There is a lot of talk about fancy ways to build capacity and how to sustain school improvement efforts through capacity well-checks and measuring tools – and while I think that these tools can be useful, what I’m really interested in is going beyond measuring capacity to BUILDING CAPACITY.

I don’t want to oversimplify here, but here’s what it really boils down to is this: WE BUILD CAPACITY BY HABITUALLY ENGAGING IN THE ACTIVITIES THAT RESULT IN INCREASED STUDENT ACHIEVEMENT.

Let me explain…

I have seen some very, um, how to do I say this…SIMPLISTIC school improvement efforts get fantastic results because the schools were focused on several things:

  1. Staying the course by focusing on the heart of instruction and little else
  2. Focusing on collaboration (both informally and more formally)
  3. Continuing to use the data to answer these two questions: What is working? What isn’t working?

Our bottom line with our clients is that we want them to habitually (meaning many times throughout every school day) work their plans for school improvement.  The habits that they build as they’re improving their student performance and working their plans become second nature, really!  And those successful habits are also addictive…they FEEL good because they get results.  And when you FEEL good about something, you want to do them more often.  (Psst…this is where the capacity is really built!)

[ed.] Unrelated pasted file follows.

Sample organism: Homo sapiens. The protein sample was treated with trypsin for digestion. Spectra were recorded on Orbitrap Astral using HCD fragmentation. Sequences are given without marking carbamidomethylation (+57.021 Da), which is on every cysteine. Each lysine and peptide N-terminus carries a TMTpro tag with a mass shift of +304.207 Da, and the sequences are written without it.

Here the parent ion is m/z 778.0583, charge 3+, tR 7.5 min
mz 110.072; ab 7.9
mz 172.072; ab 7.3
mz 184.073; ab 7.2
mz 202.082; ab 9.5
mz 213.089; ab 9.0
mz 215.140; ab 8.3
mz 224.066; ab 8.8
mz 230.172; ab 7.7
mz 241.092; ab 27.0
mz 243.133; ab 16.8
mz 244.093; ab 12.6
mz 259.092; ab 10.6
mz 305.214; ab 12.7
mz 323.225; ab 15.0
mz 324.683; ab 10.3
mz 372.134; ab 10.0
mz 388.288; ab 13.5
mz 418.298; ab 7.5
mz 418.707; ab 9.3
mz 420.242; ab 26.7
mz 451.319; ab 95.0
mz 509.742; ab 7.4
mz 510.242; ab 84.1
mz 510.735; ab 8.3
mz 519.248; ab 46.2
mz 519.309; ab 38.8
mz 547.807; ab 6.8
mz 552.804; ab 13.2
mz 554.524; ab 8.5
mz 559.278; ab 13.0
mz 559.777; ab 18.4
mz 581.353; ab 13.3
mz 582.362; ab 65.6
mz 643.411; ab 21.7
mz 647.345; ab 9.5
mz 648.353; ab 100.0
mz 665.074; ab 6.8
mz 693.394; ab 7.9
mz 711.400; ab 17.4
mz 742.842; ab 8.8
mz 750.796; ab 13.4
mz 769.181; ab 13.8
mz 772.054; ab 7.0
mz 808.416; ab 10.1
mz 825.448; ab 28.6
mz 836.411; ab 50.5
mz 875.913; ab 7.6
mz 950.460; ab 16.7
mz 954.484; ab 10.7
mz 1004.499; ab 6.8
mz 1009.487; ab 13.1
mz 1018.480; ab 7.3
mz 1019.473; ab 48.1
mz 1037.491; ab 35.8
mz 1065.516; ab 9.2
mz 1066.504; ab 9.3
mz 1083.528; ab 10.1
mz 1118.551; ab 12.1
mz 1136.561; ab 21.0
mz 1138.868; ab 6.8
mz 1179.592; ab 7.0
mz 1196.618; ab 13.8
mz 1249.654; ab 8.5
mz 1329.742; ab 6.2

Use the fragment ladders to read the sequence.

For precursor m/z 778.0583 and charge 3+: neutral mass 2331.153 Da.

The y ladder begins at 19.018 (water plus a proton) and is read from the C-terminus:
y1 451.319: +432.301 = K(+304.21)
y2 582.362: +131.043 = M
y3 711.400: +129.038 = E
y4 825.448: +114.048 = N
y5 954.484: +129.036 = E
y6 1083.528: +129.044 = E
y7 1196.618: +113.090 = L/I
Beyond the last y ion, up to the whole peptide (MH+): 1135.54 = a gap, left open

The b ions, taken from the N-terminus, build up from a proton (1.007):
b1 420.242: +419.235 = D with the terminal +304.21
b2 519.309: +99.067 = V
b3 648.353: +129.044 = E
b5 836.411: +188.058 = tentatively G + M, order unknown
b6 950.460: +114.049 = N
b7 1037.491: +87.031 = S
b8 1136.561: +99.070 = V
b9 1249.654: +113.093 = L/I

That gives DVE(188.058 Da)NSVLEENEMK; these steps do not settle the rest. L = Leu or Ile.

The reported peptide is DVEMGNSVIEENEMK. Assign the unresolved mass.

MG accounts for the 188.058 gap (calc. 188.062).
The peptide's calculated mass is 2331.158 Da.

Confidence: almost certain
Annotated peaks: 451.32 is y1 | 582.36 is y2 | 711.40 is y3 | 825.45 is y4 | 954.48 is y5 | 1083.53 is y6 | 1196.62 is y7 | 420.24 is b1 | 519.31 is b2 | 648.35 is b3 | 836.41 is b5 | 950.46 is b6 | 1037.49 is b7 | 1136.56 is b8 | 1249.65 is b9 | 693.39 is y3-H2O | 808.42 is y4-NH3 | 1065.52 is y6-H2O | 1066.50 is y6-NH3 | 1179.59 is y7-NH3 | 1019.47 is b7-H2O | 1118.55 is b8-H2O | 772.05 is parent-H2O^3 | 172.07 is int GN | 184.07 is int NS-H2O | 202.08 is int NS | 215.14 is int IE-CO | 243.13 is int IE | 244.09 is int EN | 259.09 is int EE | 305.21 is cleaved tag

So, when you’re thinking about building capacity, avoid overly fussy and fancy tools and supposed-tricks and ask your leadership team/colleagues this question: WHEN WE’RE WORKING AT FULL TILT, WHAT DOES IT LOOK LIKE?

Make sure that your answers are built around ACTIONS.  Examples could be: “We are using the weekly data to sort our kids for targeted interventions” or “We are using our planning time for collaboration on improving lessons.”  These actions become the habits when you focus on them daily.  And the habits lead to capacity.

And capacity leads to sustained improvement.